Thanks to its world-class universities, medical centers, and corporate research and development units, as well as its major philanthropies, the city was able to stave off the worst. Its leaders were working hard to change its trajectory. Yet, for all its leading-edge research and innovation potential, the talent at Pittsburgh's universities was not staying in the region; my computer science and engineering colleagues and my own students were leaving in droves for high-tech hubs like Silicon Valley, Seattle, and Austin. When the Internet pioneer Lycos, which had its roots at CMU, abruptly announced that it was moving from Pittsburgh to Boston, a light bulb seemed to go off in my head.
The key to urban success, I argued in my 2002 book, The Rise of the Creative Class, was to attract and retain talent, not just to draw in companies. The knowledge workers, techies, and artists and other cultural creatives who made up the creative class were locating in places that had lots of high-paying jobs—or a thick labor market. They also had what I called a thick mating market—other people to meet and date—and a vibrant quality of place, with great restaurants and cafés, a music scene, and an abundance of things to do.
I found myself confronting the dark side of the urban revival I had once championed.
In time, my work generated a considerable following among mayors, arts and cultural leaders, urbanists, and even some enlightened real estate developers who were looking for a better way to spur urban development in their communities. But my message also generated a backlash on both sides of the ideological spectrum. Some conservatives questioned the connection I drew between diversity and urban economic growth, countering that it was companies and jobs, not the creative class, that moved the economy forward. Others, mainly on the left, blamed the creative class and me personally for everything from rising rents and gentrification to the growing gap between the rich and the poor. Although some of the more personal attacks stung, this criticism provoked my thinking in ways I could never have anticipated, causing me to reframe my ideas about cities and the forces that act on them.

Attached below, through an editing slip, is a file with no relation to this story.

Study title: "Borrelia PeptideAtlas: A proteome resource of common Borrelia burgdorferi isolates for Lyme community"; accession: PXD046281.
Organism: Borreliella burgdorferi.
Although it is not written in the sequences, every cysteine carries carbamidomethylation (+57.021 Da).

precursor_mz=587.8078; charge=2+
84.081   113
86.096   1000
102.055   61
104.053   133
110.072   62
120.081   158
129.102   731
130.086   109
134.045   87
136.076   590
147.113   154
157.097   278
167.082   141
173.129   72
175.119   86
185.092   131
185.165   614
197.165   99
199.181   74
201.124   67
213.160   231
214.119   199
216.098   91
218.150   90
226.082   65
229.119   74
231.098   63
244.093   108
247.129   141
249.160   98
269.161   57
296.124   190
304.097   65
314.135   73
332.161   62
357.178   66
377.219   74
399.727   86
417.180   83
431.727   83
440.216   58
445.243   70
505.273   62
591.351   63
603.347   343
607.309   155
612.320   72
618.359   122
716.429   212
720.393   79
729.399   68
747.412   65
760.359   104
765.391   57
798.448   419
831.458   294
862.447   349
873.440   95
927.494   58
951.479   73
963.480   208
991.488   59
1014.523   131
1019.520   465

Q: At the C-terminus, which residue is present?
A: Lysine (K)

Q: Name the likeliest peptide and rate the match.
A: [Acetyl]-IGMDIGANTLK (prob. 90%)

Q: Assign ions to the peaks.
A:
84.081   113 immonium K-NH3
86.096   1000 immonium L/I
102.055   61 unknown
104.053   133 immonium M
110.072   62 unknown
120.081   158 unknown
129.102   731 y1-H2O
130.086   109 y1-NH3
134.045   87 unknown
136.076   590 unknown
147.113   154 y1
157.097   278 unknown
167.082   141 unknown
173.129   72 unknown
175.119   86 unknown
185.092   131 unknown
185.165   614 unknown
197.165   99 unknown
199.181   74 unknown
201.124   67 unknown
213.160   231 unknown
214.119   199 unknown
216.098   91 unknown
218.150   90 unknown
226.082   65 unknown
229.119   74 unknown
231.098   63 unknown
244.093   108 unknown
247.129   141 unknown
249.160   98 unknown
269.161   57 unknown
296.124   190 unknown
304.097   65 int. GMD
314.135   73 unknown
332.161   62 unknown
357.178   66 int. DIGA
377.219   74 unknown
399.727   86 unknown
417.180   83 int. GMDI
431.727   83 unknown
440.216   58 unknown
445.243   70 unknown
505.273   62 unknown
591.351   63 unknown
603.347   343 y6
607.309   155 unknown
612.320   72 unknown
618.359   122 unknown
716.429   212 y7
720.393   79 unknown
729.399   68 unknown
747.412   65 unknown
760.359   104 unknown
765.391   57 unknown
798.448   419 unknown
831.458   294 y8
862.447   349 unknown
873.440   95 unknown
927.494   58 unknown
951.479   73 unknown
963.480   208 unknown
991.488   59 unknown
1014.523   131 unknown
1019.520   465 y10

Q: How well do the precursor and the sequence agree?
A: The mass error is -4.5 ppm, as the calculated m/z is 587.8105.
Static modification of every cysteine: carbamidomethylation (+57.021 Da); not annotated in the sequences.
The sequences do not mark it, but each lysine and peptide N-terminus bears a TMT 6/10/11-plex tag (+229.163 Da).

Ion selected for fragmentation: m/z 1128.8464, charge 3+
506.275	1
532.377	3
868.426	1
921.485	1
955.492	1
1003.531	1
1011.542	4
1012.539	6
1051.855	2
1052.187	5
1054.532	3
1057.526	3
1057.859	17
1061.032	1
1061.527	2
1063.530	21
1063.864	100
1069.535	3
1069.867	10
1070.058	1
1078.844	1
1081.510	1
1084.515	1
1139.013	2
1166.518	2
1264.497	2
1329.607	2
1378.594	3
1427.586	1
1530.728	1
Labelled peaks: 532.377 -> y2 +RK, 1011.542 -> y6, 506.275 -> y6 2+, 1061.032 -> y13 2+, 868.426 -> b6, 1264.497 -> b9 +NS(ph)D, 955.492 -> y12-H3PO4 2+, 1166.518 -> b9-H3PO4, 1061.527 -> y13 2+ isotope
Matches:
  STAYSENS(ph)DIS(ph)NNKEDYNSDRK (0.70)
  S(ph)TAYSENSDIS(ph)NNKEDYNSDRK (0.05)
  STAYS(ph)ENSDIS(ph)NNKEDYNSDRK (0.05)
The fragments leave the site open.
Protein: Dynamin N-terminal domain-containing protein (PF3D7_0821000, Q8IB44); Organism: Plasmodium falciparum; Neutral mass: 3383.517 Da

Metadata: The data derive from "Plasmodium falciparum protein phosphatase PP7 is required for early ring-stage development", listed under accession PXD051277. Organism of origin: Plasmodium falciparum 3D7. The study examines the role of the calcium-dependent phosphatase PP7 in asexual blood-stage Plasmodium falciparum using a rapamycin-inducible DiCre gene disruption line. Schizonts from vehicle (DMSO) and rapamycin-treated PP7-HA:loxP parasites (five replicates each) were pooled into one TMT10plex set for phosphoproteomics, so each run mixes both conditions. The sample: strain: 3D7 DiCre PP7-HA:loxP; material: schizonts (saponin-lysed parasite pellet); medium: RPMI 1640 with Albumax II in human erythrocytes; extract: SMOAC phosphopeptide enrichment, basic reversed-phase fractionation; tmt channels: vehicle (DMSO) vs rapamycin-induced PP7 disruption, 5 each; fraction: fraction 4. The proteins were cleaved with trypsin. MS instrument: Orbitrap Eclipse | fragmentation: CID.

Slowly but surely, my understanding of cities started to evolve. I realized I had been overly optimistic to believe that cities and the creative class could, by themselves, bring forth a better and more inclusive kind of urbanism. Even before the economic crisis of 2008, the gap between rich and poor was surging in the cities that were experiencing the greatest revivals. As techies, professionals, and the rich flowed back into urban cores, the less advantaged members of the working and service classes, as well as some artists and musicians, were being priced out. In New York's SoHo, the artistic and creative ferment I had observed as a student was giving way to a new kind of homogeneity of wealthy people, high-end restaurants, and luxury shops.
I entered into a period of rethinking and introspection, of personal and intellectual transformation. I began to see the back-to-the-city movement as something that conferred a disproportionate share of its benefits on a small group of places and people. I found myself confronting the dark side of the urban revival I had once championed and celebrated.
As I pored over the data, I could see that only a limited number of cities and metro areas, maybe a couple of dozen, were really making it in the knowledge economy; many more were failing to keep pace or falling further behind. Tens of millions of Americans remain locked in persistent poverty. And virtually all our cities suffer from growing economic divides. As the middle class and its neighborhoods fade, our geography is splintering into small areas of affluence and concentrated advantage, and much larger areas of poverty and concentrated disadvantage.